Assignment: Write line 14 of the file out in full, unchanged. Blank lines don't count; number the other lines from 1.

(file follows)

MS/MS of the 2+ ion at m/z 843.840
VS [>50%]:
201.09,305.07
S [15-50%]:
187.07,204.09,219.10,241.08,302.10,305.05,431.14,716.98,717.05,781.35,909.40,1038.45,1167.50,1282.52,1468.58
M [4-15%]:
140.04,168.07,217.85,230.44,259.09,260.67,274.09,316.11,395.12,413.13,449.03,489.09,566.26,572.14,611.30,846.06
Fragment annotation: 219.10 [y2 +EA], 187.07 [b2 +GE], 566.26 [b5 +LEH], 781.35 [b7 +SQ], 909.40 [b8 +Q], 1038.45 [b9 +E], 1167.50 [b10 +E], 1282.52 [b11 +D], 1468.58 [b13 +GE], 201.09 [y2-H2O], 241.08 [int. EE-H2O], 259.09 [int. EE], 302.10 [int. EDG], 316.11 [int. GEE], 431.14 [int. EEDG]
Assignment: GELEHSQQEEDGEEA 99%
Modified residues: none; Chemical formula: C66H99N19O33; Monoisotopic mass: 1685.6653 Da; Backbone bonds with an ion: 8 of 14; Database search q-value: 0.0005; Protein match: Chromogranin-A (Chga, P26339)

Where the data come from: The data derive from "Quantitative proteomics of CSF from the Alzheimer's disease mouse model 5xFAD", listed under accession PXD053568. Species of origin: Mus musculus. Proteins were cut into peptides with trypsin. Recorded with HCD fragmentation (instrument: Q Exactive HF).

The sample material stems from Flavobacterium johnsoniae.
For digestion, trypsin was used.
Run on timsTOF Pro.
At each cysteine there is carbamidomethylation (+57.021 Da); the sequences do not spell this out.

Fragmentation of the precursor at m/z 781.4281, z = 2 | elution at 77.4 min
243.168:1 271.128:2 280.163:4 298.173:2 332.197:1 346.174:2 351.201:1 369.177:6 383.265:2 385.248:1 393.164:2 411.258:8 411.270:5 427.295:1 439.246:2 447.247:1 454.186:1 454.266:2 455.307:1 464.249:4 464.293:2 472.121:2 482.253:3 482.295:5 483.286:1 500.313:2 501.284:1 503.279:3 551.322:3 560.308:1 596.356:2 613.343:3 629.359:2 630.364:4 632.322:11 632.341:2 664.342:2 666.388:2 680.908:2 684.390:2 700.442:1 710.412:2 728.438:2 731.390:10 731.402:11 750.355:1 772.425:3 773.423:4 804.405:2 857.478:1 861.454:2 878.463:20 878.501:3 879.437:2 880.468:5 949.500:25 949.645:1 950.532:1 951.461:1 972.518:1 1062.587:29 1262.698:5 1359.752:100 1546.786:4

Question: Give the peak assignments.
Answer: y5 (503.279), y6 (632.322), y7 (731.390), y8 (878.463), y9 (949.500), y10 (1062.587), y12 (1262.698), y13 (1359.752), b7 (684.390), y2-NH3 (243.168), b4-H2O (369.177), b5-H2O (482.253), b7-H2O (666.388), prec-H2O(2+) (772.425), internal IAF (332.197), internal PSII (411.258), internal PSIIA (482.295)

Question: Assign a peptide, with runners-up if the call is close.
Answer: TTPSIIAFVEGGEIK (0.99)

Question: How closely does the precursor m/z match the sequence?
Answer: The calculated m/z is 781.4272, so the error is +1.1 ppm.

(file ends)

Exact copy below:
Run on timsTOF Pro.